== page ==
It would definitely be more of a "long war" strategy rather than a quick force-on-force meeting engagement, but maybe it's time the West started thinking that way?
 

FJAG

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I've always thought that one should buy a fleet of old cheap cargo vessels and convert a large part of their cargo bays to missile launch tubes/pods filled with whatever strike missile of the day is in vogue and then have them cruise around doing minor cargo runs for years on end in the South and East China Seas and the Sea of Japan - kind of like the old Q Ships. They'd be lost amongst the massive clutter of genuine cargo traffic. Put a good fast lifeboat on board and the crew could abandon ship, scuttle it and sail away after firing.

For every billion dollars saved on an expensive platform and large crew, you could buy five hundred missiles.

Deterrence isn't based on how shiny your boat is; it's based on letting the other guy understand that you can bite back hard if provoked.

:unsure:
 

CBH99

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An excellent analysis of hypersonic weapons. Very good quality video, with a particular focus on naval vulnerabilities to such weapons.

Of particular interest to me was the targeting and terminal phase issues that hypersonics have. Navies already have the ability to shoot down these missiles based on the current science. The strategic impact of hypersonic speeds to push naval combat away from shorelines is very interesting (see his nice math example comparing subsonic, supersonic and hypersonic missiles targeting a task group).
Curious from a practical perspective from someone who is quite experienced in naval operations -

How likely or practical is it that friendly ships, even if equipped with updated tech, could intercept hypersonic missiles in a combat scenario? (Multiple ships vs multiple ships)

I know ICBMs have been intercepted in various tests in their terminal phase. I couldn’t find any examples of hypersonic naval missiles being intercepted.

As for the topic of this thread, I think we all that hypersonic weapons will be an absolute game changer. Unless energy weapons start packing a lot more punch AND sensor systems improve... yikes 😬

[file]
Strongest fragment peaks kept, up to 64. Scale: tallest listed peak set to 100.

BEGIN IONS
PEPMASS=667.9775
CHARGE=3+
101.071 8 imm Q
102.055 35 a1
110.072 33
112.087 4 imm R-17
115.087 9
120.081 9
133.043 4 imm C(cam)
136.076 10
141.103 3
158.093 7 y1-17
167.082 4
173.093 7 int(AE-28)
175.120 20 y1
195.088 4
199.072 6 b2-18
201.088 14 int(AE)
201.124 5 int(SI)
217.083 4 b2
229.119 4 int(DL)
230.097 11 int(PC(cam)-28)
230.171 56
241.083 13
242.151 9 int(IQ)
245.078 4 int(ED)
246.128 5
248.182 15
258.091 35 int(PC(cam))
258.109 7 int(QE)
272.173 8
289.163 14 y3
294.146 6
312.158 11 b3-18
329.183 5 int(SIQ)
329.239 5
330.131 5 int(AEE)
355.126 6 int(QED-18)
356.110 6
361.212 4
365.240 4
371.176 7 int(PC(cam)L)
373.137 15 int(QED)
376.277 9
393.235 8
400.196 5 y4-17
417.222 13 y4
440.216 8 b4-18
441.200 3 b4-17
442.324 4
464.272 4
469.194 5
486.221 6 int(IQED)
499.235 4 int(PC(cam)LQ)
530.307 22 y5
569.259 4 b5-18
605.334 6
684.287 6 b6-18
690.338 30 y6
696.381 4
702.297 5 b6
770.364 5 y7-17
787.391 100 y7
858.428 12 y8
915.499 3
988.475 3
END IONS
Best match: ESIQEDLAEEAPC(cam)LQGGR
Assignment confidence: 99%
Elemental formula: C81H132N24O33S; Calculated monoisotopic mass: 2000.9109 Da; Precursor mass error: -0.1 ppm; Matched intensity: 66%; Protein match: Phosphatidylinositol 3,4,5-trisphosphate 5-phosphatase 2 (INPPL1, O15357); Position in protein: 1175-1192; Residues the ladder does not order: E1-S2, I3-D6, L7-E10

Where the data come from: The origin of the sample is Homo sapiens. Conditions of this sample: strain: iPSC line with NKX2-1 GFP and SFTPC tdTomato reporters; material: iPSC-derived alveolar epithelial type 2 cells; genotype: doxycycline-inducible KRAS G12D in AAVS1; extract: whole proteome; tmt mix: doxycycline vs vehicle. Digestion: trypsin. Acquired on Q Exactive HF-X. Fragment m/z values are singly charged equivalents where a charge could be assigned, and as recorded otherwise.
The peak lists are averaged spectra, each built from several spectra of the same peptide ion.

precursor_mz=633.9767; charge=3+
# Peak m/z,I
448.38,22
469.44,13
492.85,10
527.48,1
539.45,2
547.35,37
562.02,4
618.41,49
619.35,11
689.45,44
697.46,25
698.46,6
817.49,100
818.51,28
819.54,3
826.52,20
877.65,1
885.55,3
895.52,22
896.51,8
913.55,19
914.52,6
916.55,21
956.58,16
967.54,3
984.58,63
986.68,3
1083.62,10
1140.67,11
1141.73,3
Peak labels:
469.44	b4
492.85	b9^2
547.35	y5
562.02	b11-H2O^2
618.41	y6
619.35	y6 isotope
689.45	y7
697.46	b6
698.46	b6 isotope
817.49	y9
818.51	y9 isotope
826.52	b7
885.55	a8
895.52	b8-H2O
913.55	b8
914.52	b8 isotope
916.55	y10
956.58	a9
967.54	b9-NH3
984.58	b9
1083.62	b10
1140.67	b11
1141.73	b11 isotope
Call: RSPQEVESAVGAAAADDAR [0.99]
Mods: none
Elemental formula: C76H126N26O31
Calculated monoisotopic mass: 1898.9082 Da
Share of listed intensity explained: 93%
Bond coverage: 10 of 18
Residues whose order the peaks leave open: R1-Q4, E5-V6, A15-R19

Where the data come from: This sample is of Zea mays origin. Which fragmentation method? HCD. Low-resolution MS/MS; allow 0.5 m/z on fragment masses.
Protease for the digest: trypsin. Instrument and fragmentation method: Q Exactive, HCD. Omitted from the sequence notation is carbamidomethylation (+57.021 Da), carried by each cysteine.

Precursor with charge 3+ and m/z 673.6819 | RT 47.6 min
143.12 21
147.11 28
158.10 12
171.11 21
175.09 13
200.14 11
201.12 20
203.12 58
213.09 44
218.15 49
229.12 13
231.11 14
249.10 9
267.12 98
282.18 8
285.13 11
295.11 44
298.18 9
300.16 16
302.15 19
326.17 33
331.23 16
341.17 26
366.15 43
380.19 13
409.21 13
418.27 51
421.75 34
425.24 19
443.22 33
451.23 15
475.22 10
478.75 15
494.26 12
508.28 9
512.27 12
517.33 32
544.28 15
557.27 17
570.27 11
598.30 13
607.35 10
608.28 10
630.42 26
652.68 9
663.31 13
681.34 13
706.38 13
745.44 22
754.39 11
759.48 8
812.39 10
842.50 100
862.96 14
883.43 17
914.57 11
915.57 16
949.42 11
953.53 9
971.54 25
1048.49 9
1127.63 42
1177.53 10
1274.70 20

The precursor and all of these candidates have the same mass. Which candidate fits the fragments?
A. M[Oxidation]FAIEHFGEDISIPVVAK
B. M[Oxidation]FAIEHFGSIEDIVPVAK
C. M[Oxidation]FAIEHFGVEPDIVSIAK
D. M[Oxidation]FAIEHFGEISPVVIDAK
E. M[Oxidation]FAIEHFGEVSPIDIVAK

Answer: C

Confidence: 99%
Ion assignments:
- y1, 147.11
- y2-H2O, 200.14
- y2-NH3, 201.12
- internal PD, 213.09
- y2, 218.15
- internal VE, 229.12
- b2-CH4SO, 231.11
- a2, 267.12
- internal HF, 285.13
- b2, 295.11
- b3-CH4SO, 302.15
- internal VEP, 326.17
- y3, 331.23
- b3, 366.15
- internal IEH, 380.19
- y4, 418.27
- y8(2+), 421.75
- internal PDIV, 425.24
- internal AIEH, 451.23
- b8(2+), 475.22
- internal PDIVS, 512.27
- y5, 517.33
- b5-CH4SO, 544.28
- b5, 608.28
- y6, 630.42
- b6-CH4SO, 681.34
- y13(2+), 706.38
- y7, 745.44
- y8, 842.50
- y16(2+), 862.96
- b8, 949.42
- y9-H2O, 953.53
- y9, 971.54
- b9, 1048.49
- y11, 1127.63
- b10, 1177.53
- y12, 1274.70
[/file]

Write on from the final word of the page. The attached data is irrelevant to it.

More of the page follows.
Underway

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Curious from a practical perspective from someone who is quite experienced in naval operations -

How likely or practical is it that friendly ships, even if equipped with updated tech, could intercept hypersonic missiles in a combat scenario? (Multiple ships vs multiple ships)

I know ICBMs have been intercepted in various tests in their terminal phase. I couldn’t find any examples of hypersonic naval missiles being intercepted.

As for the topic of this thread, I think we all that hypersonic weapons will be an absolute game changer. Unless energy weapons start packing a lot more punch AND sensor systems improve... yikes 😬

It depends on when and where they go super/subsonic. If you are shooting a hypersonic at a naval task group then at some point the missile has to stop being hypersonic, come down from 50,000 feet and then sprint to the target. At that point is where the task group can treat it like any other supersonic missile attack, though with an odd attack profile (not a lot of missiles drop down from 50,000 feet). At least that's my interpretation.

What is hard is tracking a missile that is hypersonic. As it gets covered in plasma from its high speed, its radar profile changes. Plasma may make the missile more stealthy though I haven't seen any data on this (theory only). The missile's speed makes it very hard to track, not detect mind you. It's still a big fast-moving target at 50,000 feet with a plasma ball IR signature. However, because of its speed, many current radars and CMS can't filter the information from the noise and get a track plotted. This is likely one of the reasons Canada chose the SPY 7 with Aegis for CSC and perhaps one of the reasons why the APAR was not selected.